At least here, I have the sun and the beach.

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I’m ready for death now

My days are boring and depressing. I just sit on the beach, drink beers and smoke cigarettes. I tried to quit alcohol and went to the Alcoholic Anonymous, but it’s not for me, not in this situation.

I’m always scared. It’s dangerous here. I only stay in Jomtien. I’m a gentleman, that’s why I survive. I’m proud to say I’m still normal even after two years in the streets.

Also I have eye infection and leg infection because of sleeping on the sand, but I can’t complain about my situation because I’m an overstayer. But I’m tired, I don’t want to go back to England because they let me down, and I can’t keep on living like this forever. I’m ready for death now.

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Tony, 44, from the Netherlands

I have been homeless for three years. In Holland I used to be an engineer. I put all my money here in Thailand. My first time in Thailand was 20 years ago. I just came for holidays, but then I got stuck into it. Alcohol, sex. But I met my wife here. So it wasn’t all bad. I used to be quite wealthy. I have two factories and lands. I have my own property that still exists. I was very high, and I hit the bottom.

My wife kicked me out after 13 years. I have two children, 10- and 8-years-old. I always have their photographs with me. I had the wrong friends, I guess. And the wrong life, too much bars and ladies. She got fed up.

I created my own street business to survive

Now I have my own business in the street. I help people, mainly tourists. A lot of them get robbed, or they have troubles with ladyboys. I help them get their money back, or their passport. I have connections with the police. So then I get commission from helping them out. I’m quite known here, by hotels, tuk-tuks, and so on.

I make money in Pattaya, and I go to Jomtien to relax.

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The church helps me

Hopefully I have a valid visa. I get a lot of help and support from the church. Faith is very important in my life. They’ve been taking care of me for a long time. They give me guidance and support. They push me.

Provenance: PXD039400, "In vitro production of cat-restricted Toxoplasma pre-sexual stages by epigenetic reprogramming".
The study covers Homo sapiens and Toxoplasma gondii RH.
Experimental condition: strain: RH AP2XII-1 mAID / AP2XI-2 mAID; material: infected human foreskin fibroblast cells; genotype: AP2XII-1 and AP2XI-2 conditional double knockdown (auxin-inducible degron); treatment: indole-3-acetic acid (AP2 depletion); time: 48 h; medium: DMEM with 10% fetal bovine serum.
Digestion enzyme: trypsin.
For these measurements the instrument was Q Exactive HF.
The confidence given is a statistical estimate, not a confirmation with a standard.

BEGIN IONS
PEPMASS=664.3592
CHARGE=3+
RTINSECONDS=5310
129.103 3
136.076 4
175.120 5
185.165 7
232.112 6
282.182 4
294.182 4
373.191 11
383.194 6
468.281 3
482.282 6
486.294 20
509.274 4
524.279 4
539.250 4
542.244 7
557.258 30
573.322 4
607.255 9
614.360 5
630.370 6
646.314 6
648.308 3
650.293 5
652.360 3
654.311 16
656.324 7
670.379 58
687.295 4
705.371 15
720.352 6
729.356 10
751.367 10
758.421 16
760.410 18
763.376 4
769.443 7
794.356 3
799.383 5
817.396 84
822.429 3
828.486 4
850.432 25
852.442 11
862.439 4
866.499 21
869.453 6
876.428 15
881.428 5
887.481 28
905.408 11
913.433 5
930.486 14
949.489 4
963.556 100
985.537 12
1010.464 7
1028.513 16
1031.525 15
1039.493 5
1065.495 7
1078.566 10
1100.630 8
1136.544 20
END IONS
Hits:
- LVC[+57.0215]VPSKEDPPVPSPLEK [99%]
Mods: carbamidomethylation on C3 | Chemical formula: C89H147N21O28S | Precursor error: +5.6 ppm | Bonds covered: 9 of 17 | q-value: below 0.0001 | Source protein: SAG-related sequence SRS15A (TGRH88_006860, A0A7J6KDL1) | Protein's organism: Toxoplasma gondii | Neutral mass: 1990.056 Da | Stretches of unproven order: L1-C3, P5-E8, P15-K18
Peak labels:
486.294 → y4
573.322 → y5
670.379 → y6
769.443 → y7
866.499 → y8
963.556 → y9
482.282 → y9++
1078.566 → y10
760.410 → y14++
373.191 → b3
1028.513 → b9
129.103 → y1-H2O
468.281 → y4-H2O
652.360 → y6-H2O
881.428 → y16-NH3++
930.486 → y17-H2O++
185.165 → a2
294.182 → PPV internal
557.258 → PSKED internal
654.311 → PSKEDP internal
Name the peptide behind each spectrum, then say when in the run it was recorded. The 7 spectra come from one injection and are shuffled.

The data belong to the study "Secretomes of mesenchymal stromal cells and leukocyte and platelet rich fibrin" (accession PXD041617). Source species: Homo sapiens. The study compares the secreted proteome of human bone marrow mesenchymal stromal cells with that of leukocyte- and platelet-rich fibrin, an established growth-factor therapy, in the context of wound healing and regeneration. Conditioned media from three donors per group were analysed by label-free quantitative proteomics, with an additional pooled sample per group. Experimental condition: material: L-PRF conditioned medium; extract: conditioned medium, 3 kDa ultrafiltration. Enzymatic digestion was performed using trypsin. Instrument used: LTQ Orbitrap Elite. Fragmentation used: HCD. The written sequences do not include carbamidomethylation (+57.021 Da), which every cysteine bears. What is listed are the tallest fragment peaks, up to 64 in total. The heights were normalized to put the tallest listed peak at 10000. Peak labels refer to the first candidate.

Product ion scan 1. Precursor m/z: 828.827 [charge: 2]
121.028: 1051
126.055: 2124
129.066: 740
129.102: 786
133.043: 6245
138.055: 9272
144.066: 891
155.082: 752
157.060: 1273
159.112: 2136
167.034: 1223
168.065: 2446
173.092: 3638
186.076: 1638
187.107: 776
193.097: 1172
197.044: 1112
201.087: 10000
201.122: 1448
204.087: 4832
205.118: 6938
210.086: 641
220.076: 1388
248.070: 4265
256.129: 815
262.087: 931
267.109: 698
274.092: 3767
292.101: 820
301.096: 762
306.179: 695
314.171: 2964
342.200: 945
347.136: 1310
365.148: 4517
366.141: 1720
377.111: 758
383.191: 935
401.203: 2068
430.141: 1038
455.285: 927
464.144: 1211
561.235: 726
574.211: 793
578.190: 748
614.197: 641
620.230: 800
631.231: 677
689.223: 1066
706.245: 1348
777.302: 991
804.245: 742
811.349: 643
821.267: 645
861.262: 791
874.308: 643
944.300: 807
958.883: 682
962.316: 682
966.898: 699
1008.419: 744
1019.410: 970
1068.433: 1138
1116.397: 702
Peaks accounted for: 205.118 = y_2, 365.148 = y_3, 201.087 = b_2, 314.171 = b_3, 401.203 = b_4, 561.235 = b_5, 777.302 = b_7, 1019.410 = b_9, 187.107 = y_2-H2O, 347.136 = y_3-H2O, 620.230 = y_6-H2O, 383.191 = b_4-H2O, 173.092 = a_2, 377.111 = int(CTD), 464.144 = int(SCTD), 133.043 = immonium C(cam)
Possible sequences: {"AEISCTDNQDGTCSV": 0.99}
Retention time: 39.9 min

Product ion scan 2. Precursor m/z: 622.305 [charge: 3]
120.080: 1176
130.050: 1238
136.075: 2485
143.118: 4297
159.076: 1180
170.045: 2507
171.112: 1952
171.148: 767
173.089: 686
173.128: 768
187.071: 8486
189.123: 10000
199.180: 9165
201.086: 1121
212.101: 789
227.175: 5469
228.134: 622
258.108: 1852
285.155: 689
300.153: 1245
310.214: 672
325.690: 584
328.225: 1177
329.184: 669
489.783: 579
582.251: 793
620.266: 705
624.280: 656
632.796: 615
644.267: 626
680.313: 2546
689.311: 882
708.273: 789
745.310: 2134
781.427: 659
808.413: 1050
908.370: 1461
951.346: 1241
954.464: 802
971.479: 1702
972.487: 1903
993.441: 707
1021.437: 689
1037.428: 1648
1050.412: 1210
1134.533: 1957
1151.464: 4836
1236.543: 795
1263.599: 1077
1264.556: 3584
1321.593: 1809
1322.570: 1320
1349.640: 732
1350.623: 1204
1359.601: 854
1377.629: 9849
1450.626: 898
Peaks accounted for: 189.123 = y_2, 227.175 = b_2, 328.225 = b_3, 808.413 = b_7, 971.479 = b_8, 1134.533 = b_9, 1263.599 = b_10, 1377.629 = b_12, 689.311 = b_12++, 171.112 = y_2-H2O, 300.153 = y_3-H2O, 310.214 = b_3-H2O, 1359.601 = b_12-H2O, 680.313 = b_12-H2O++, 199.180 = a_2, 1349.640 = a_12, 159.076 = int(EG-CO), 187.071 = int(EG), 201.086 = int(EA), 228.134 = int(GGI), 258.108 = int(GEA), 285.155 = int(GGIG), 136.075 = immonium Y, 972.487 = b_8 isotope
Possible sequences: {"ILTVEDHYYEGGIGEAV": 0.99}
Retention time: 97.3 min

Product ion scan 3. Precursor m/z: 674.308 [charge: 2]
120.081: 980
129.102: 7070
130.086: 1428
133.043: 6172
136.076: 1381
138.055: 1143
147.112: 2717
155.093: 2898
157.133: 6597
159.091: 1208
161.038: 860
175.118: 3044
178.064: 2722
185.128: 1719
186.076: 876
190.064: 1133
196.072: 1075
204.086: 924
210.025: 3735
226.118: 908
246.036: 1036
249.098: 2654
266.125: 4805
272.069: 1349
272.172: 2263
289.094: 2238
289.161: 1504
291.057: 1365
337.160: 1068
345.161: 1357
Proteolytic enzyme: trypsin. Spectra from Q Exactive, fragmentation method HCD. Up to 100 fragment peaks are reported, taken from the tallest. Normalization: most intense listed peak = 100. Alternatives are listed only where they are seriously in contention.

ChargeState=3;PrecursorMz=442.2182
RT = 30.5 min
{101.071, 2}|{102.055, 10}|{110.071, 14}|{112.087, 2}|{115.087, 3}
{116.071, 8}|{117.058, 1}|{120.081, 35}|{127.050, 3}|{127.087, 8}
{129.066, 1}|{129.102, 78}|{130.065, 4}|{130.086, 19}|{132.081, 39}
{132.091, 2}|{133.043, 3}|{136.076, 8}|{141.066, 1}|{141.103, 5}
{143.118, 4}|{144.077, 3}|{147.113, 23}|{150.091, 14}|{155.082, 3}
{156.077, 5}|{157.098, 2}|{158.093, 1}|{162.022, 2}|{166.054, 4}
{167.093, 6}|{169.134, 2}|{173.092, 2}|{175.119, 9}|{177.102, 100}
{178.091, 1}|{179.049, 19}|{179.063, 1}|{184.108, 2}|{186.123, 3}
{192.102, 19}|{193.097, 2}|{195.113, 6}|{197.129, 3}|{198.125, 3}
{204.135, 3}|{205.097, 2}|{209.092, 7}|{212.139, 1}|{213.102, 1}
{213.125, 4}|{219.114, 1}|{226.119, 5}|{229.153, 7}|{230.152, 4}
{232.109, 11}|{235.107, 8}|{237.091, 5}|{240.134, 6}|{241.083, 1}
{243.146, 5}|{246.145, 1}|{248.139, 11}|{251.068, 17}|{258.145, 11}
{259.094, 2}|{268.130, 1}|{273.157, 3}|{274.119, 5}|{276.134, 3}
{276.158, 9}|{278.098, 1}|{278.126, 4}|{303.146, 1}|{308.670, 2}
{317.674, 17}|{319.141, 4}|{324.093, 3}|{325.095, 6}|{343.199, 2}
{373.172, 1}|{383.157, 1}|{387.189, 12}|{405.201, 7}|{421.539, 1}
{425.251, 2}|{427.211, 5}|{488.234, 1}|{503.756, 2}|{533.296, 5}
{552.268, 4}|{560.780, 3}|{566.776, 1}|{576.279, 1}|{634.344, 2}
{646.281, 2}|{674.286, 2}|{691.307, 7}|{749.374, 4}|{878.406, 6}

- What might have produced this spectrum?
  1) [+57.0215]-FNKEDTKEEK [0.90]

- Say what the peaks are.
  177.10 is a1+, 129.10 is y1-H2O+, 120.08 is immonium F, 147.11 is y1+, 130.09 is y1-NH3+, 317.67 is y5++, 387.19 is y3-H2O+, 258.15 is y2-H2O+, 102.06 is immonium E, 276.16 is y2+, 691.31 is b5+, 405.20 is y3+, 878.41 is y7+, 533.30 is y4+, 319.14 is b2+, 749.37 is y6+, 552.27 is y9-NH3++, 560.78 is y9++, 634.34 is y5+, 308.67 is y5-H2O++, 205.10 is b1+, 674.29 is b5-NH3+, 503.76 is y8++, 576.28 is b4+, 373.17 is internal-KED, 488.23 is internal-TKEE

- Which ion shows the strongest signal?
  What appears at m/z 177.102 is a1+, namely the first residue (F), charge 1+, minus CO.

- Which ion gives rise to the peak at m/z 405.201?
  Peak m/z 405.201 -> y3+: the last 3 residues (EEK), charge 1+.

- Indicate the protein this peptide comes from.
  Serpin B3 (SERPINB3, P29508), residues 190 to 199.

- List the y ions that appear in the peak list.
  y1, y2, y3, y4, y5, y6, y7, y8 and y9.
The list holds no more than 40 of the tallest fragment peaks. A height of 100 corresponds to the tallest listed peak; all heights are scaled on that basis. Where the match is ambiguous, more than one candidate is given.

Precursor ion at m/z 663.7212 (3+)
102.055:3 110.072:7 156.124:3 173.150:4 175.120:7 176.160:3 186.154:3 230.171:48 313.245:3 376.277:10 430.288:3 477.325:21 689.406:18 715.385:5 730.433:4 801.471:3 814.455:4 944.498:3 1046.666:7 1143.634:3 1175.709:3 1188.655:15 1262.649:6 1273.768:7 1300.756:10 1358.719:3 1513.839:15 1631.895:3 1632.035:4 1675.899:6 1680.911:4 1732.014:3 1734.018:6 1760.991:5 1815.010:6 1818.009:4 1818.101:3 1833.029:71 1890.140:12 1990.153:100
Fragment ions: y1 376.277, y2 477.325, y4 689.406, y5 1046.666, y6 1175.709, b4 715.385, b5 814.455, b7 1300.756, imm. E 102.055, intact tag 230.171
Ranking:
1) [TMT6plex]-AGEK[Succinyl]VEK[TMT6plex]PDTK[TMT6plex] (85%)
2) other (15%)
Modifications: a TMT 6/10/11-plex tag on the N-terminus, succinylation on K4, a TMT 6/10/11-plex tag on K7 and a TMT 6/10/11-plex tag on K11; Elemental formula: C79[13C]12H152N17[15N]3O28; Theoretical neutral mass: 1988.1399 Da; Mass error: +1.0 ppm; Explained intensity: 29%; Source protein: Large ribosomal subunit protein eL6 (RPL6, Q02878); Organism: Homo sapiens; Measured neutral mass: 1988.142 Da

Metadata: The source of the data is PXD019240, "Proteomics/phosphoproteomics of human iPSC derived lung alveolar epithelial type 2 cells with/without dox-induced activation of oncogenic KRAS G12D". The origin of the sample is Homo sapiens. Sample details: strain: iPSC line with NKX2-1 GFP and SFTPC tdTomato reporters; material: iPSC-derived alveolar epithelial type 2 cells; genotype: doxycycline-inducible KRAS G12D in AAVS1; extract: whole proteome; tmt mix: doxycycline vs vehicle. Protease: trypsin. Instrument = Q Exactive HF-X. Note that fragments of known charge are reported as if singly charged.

Also this association is helping me to see my kids. Step by step. I went to Bangkok three weeks ago to meet them after almost three years without seeing them.

I don’t ask for help from my family because they don’t know about how my life is. I have my pride. And my parents are old; I don’t want to worry them. My brother knows my situation though, but he’s not very helpful. Now my family is the church.

The consulate doesn’t help either. They tell you “call your family,” and if family doesn’t answer they say “call your friends.”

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I’m a survivor

I adapted to street life quite well. But I don’t want to get used to it. It’s a hard life, I don’t live; I survive.

The most difficult thing is to find a decent place to sleep. I sleep everywhere I can, most of the time in empty buildings. I never stay in the same place; it’s too dangerous. Food is not a problem because Thai people are very generous. They help me a lot.

I always have to watch out for thieves, especially Thai mafia. They’re really not happy with my business. That’s why I always change places, so they can’t find me. I live a dangerous life. I have many friends, but I also have a lot of enemies. The tattoo on my face is to scare them. Like in the USA, people who have killed tattoo a tear. It means I don’t run away.

I got stabbed several times, even hit in the head. I run for my life. That’s why I never sit. I’m scared, but it’s a good thing. Being scared gets your head back together. I’m an optimistic person because I’m still alive even though I had to face very dangerous situations. Once I got a gun on my head. I’m a survivor.

 

I have to get back on my feet now

Now I’m trying to get back to my old life. I want my wife to take me back, I hope in four months everything will be fixed and that I will get my properties back. It’s a hard thing to do because of corruption. But I’m working on it. And I still love Thailand.

Support Coconuts and rep your city

Now you can wear your love of Coconuts proudly across your chest. That’s right, we’re getting into the merch business with the launch of our official online store, The Coconuts Shop.

Our first product is that ultimate wardrobe mainstay: the white T-shirt.

If you want to rep your city, we’ve also launched Coconuts City Logo Tees for Bangkok, Manila, Singapore, Hong Kong, KL, Jakarta, Bali, and Yangon.

They’re all sold exclusively at The Coconuts Shop – at a special introductory price of S$29 until Sep. 30, 2020!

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CITY: BANGKOKCATEGORY: FEATURESSUB-CATEGORIES: PHOTO ESSAYS